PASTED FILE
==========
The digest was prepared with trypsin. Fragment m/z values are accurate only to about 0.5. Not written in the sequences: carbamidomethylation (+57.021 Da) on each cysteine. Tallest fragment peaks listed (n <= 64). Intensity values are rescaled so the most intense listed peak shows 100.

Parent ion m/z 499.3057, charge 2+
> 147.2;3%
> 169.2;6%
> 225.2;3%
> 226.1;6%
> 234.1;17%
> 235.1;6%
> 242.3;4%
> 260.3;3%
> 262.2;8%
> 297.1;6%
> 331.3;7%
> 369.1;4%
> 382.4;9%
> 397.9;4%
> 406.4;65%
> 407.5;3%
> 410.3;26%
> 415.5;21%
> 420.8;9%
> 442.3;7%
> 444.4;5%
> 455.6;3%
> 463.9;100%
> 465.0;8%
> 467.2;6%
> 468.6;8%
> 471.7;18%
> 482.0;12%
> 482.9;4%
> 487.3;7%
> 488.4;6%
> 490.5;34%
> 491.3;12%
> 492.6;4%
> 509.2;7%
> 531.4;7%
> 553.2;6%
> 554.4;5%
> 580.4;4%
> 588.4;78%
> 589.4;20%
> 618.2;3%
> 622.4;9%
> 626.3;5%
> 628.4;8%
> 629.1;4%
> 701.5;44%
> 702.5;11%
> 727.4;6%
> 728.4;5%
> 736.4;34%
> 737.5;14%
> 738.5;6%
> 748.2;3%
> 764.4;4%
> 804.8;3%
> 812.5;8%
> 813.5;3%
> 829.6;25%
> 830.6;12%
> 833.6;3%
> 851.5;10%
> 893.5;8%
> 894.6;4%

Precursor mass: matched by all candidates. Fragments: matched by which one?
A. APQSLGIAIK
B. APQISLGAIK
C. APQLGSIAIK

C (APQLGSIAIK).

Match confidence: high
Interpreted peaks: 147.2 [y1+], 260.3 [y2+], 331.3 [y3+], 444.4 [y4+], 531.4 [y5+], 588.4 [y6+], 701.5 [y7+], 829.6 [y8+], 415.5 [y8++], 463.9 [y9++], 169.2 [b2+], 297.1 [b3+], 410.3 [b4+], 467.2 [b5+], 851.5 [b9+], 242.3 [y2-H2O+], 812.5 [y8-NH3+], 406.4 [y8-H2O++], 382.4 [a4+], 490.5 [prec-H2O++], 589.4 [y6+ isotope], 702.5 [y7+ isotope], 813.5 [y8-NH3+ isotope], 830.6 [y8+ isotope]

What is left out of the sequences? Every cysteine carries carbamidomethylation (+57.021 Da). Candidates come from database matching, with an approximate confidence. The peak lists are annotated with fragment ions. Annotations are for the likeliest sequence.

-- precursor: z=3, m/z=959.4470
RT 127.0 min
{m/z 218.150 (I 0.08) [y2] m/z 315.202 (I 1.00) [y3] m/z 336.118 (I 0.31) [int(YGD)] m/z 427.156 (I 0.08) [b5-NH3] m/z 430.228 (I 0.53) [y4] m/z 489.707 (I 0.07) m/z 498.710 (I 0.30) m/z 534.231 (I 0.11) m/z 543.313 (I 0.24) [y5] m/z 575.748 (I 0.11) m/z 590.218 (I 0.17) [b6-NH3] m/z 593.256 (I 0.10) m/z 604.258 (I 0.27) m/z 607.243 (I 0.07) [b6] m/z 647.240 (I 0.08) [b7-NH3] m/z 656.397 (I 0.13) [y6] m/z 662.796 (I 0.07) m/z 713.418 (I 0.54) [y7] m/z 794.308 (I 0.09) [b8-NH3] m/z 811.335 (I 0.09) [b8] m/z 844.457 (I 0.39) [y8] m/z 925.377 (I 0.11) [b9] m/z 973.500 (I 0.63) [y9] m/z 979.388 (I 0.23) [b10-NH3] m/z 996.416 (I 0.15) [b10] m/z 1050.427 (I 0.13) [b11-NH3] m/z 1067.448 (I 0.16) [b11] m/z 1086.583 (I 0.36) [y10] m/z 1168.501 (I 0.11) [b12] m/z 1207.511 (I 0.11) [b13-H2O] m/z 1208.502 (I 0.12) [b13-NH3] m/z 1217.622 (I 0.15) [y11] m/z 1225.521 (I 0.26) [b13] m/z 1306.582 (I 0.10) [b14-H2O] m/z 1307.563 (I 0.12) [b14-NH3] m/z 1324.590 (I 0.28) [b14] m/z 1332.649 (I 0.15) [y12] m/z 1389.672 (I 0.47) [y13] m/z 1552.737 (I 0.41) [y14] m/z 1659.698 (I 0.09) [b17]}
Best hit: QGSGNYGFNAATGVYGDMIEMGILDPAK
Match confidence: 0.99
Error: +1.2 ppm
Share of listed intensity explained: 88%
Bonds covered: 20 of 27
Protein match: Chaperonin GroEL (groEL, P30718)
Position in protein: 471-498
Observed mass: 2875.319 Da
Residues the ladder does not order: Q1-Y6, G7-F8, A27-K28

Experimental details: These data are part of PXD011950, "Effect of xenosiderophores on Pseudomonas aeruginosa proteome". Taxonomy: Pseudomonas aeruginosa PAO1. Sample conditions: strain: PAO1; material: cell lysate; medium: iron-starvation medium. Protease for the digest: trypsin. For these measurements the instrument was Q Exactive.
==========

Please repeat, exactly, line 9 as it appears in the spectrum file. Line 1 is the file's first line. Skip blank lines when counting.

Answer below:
> 242.3;4%